When getting home after an interview, first thing you should always do is write down every relevent information, positive and negative. Take note of everything that happened during the interview. Write down the name of the people you met, the questions and topics of conversation you had with each of them. You may feel like you can remember all these details by yourself, but after a few interviews, everything gets a bit confused.
Send a personalized email to every person you met during the interview, to thank them for their time. Make them unique, so they will seem more sincere than a grouped email. It also shows your employer how motivated you are for the job.
How well did you do? Did you manage to answer all the questions? If you feel like you could have dealt with a few questions a bit better, take a few minuts and think about what you would say if you were asked again. It's probably the last thing you feel like doing at the moment, but it's the best way to improve your interview skills (for next time).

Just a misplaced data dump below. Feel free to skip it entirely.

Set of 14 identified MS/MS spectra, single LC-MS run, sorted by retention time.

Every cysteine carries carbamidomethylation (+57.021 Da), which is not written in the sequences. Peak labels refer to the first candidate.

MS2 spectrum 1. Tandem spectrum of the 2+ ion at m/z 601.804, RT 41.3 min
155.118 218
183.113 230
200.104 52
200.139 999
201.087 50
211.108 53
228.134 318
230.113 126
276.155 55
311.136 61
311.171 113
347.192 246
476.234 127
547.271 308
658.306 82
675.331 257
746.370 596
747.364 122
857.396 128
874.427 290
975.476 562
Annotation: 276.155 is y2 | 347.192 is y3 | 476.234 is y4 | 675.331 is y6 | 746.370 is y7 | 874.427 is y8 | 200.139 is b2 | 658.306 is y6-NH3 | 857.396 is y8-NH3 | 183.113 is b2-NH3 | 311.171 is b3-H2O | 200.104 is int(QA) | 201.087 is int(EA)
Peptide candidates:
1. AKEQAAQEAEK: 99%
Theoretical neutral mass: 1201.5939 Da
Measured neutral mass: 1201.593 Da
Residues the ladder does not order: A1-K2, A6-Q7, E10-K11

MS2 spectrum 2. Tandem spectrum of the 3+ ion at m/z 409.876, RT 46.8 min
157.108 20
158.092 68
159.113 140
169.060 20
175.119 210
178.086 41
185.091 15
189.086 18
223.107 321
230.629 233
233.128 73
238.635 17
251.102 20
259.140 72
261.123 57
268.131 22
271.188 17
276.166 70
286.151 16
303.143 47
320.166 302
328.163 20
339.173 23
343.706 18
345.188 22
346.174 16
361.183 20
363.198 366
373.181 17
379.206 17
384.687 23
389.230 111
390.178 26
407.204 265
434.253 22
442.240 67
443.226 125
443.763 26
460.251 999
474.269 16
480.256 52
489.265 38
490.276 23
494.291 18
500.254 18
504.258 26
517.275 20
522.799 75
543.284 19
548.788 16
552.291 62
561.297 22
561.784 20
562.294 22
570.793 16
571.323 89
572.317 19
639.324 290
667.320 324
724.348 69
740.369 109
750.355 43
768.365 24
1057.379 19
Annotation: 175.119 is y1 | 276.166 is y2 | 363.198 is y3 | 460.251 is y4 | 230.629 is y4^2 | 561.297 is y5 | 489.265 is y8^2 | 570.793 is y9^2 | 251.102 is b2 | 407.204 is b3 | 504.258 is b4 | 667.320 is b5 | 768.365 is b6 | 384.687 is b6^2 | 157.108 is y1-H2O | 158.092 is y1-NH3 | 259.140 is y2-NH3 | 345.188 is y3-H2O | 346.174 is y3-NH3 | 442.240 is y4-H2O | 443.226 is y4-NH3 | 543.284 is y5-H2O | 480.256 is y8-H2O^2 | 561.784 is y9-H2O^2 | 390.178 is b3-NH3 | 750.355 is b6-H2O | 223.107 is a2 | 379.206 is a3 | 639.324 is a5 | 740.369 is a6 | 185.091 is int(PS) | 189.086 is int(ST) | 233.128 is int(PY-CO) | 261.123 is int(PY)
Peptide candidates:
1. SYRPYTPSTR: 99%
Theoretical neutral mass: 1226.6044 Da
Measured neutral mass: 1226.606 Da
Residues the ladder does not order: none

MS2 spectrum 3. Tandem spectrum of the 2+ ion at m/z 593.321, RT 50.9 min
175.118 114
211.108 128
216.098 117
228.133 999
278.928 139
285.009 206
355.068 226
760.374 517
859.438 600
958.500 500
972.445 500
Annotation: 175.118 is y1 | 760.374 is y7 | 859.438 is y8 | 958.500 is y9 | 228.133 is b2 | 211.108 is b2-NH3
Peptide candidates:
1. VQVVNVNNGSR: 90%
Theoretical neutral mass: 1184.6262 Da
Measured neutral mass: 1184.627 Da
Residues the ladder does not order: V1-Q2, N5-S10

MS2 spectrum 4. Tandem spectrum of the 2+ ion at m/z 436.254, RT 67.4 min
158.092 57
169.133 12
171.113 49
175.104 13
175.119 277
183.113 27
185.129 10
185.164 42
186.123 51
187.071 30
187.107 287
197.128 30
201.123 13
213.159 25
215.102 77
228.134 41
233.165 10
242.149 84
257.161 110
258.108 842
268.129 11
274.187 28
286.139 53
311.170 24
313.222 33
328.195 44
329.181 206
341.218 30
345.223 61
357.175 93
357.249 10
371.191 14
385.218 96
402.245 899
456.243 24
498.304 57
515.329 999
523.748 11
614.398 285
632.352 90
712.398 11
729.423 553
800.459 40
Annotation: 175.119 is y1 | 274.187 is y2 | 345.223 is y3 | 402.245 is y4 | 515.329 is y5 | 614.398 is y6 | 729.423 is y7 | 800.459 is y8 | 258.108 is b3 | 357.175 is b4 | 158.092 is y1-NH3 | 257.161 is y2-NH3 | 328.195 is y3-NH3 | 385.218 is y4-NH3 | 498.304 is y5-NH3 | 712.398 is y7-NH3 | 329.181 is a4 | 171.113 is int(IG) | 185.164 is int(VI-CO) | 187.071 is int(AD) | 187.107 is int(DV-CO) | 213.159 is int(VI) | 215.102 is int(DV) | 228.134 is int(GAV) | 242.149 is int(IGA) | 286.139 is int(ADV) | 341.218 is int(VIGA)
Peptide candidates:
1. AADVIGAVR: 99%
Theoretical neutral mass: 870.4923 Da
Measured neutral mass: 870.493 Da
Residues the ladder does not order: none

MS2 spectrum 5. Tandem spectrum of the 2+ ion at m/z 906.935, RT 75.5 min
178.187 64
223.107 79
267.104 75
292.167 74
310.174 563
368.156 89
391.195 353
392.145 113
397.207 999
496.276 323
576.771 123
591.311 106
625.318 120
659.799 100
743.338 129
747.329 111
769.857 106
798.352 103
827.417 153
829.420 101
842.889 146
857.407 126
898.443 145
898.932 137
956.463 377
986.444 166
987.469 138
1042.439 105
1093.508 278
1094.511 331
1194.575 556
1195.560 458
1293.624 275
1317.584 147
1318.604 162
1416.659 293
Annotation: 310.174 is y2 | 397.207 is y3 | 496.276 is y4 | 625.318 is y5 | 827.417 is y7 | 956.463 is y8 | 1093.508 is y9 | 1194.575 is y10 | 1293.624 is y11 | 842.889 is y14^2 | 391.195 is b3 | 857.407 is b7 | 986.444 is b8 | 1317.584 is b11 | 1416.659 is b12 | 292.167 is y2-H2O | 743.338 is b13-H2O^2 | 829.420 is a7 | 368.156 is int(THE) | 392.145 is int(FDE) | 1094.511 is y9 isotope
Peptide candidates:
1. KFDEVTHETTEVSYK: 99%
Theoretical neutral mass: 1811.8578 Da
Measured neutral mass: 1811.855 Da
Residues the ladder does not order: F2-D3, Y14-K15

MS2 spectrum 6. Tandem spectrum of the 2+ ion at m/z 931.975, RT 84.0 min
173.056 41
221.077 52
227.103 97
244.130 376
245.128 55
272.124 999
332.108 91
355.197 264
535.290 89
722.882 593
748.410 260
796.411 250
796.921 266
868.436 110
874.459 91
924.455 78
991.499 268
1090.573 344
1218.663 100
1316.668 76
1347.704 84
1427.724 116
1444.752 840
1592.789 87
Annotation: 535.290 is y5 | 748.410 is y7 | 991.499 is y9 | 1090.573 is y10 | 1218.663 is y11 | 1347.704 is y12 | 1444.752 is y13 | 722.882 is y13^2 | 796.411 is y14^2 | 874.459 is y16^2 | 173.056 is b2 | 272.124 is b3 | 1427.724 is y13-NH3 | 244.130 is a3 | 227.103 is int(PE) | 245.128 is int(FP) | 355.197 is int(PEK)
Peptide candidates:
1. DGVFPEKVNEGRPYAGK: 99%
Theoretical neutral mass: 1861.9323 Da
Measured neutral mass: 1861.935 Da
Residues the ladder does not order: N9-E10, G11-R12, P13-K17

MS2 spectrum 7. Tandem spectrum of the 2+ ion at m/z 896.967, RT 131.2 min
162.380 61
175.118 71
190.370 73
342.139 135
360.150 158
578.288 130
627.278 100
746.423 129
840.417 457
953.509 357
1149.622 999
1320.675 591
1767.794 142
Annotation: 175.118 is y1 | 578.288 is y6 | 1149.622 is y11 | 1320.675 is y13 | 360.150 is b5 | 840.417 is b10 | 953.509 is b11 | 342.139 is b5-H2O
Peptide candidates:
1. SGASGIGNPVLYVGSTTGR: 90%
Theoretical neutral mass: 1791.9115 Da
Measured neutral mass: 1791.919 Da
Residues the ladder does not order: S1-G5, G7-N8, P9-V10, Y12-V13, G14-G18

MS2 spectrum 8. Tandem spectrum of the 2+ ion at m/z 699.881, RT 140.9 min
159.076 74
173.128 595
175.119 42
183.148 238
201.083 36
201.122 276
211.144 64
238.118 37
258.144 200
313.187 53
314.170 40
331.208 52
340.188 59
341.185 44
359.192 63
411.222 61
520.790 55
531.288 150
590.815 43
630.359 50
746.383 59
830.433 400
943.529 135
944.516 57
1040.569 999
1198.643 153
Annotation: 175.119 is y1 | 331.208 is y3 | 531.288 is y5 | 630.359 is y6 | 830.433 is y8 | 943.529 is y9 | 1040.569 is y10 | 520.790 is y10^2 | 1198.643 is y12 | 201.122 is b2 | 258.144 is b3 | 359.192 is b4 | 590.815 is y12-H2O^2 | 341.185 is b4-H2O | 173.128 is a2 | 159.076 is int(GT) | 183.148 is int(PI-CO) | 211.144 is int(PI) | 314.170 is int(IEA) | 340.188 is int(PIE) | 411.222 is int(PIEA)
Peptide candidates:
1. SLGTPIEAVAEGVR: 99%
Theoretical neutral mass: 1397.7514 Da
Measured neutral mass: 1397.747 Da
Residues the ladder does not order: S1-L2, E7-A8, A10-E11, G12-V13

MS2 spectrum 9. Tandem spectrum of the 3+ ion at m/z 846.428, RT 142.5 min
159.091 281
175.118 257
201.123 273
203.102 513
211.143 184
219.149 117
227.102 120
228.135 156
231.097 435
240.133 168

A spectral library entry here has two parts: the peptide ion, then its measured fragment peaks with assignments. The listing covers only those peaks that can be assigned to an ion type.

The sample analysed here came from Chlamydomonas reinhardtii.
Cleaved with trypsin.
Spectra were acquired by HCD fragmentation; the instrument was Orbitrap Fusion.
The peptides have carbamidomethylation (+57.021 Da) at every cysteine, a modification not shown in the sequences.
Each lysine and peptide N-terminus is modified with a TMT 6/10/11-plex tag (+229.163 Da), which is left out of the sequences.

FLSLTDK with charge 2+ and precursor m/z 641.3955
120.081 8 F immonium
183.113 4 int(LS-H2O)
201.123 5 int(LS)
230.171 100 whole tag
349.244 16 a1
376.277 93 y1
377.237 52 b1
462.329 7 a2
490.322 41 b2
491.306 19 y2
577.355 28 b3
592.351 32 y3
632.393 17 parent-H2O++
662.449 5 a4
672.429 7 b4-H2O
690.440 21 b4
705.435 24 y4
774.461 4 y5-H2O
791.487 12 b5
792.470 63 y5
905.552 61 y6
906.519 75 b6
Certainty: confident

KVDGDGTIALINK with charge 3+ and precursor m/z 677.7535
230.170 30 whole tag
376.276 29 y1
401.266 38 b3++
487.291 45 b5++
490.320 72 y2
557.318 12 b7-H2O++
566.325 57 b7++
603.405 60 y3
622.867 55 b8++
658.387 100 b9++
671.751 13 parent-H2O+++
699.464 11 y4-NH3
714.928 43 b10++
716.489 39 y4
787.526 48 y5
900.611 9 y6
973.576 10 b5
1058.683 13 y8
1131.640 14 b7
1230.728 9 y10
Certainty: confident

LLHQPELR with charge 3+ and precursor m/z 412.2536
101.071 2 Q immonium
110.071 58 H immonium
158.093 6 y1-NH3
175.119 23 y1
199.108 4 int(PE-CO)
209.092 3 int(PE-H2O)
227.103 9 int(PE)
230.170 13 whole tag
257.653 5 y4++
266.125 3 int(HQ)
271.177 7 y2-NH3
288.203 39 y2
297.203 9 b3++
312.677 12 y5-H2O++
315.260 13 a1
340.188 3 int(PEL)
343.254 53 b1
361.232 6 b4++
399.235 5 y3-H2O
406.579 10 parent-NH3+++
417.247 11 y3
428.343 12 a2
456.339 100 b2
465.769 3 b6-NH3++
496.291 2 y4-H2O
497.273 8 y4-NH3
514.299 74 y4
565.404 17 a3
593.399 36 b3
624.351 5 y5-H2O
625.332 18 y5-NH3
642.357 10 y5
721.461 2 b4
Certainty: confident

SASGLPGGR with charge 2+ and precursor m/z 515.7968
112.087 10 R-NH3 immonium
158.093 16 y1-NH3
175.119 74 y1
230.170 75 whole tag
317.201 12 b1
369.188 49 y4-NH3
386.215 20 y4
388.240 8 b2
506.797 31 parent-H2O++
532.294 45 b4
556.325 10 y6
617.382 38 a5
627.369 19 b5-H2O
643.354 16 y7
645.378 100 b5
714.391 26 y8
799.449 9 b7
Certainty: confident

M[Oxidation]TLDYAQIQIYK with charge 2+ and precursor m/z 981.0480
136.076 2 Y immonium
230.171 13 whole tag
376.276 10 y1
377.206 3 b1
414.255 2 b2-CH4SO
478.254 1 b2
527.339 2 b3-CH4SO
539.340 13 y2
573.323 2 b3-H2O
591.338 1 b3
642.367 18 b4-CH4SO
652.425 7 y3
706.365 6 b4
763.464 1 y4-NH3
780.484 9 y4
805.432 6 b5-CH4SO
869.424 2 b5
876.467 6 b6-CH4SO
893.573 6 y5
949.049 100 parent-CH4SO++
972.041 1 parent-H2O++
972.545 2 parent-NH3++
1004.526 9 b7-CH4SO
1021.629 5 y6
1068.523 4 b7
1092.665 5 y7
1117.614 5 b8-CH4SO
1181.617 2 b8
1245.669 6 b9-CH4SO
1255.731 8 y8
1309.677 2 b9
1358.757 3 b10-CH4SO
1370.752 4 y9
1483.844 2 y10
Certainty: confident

After doing all that, it's time to move on: don't spend you days overthinking what could have been done, or waiting for the results. Live you usual life, and add a few fun activities to take your mind off things (a nice restaurant with some friends, a movie, a museum... just get out there). During the interview, ask how long the decision-making will take: this way you won't refresh your mailbox every two minuts for the days to come.
If you haven't heard from the employer after the day they were supposed to let you know of their decision, send another email. If you haven't been given a specific date, wait around 10 days before contacting them. Don't just copy/paste your previous thank you email ! Thank them again, and let them know that you are very interested by the position and that you are still waiting on their decision.
Don't put all your eggs in the same basket! If you apply to other positions, it will be a lot easier to accept a refusal than if you only applied to the one position. We obviously wish you to succeed, but the job market is quite tense, and one must be prepared!